#Throwback Thursday: A Christmas Carol
This week's #ThrowbackThursday focuses on a more recent ballet, A Christmas Carol. Based on the Charles Dickens novel of the same name, the ballet has become a Christmas classic.
The ballet begins with a short prologue showing the funeral of Jacob Marley, where the late man's business partner, Ebenezer Scrooge, is the solitary mourner. Act I opens on a busy London street on Christmas Eve; a group of carol singers are collecting money for the poor outside the counting house where Scrooge makes his money. They are joined by Scrooge's assistant, Bob Cratchit, but the reappearance of Scrooge brings the festivities to an abrupt halt. Even the arrival of Scrooge's nephew and his wife has no effect on the bitter old man. Having reluctantly let Cratchit go home for the night, Scrooge returns to his house, where he meets the terrifying ghost of Jacob Marley. Marley warns him that he will be condemned to endless torment unless he changes his selfish ways.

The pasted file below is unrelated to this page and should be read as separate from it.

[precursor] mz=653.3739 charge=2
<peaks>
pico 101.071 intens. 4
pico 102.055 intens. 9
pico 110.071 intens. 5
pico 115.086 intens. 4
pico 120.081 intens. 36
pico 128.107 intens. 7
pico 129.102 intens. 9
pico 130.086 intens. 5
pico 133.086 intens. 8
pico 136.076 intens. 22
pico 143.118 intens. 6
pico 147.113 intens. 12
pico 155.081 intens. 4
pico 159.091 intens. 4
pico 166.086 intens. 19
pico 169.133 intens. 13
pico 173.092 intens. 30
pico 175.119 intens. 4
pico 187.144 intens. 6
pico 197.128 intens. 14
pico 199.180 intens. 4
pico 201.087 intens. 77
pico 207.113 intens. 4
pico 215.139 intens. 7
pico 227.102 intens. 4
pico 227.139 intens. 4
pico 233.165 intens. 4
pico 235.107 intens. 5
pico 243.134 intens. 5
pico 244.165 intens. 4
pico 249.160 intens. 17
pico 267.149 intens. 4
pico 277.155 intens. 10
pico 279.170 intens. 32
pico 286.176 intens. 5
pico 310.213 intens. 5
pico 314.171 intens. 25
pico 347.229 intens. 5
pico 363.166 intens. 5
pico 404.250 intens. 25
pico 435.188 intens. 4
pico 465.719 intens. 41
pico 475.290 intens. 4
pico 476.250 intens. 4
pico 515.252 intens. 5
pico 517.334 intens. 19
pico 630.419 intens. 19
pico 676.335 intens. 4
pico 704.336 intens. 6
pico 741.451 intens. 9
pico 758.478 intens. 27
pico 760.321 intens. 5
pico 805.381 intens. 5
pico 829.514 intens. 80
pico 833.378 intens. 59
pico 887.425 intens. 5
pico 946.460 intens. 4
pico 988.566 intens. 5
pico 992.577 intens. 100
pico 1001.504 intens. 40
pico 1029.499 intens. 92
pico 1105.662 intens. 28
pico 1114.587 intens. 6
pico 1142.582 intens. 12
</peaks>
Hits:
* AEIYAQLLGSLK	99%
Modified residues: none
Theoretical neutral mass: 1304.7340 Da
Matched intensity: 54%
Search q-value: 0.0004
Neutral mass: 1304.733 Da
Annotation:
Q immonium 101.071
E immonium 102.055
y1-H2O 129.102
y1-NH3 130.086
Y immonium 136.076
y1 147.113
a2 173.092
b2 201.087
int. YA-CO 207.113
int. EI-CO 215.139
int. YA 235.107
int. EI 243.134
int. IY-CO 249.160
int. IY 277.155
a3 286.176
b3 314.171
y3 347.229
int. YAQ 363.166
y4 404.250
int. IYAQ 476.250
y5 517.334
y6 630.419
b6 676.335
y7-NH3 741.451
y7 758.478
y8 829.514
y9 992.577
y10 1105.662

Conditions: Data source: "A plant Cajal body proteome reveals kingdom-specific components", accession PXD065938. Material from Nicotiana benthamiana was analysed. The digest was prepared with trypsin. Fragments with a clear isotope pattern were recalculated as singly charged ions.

Act II begins with the Ghost of Christmas Past, who takes Scrooge back to another Christmas years ago. At the Christmas party of his first employers, his offer of marriage is refused by his first love, Belle, who tells him he loves money more than her. Scrooge becomes distressed as he realises he is powerless to change his mistake. He is comforted by the Ghost of Christmas Present, who takes him to the Cratchit household. The family is dirt poor, but happy in each other's company, and Scrooge is affected by Tiny Tim's Christmas song. The family move off with the Ghost and Scrooge cannot follow them, left alone with the phantoms.
Act III opens on the Ghost of Christmas Yet to Come, who takes Scrooge to see a future Christmas. The Cratchit family mourn the loss of their son, Tiny Tim, and Scrooge witnesses the crude auction of a dead man's possessions. When he sees the tombstone, he realises with horror he is watching his own funeral. He throws himself at the tombstone, which dissolves around him. He finds himself back on his own bed, determined to change his ways. He organises an enormous Christmas feast, at which the Cratchit family are the guests of honour. As the snow begins to fall, the entire street gathers in a celebration of Christmas spirit. Scrooge has been entirely transformed.
The ballet was created for the Northern Ballet by Christopher Gable, and still tours the UK on a regular basis. It even came to New Zealand a few years ago, when the Royal New Zealand Ballet mastered the work for a nationwide tour just before Christmas.
Thanks for reading!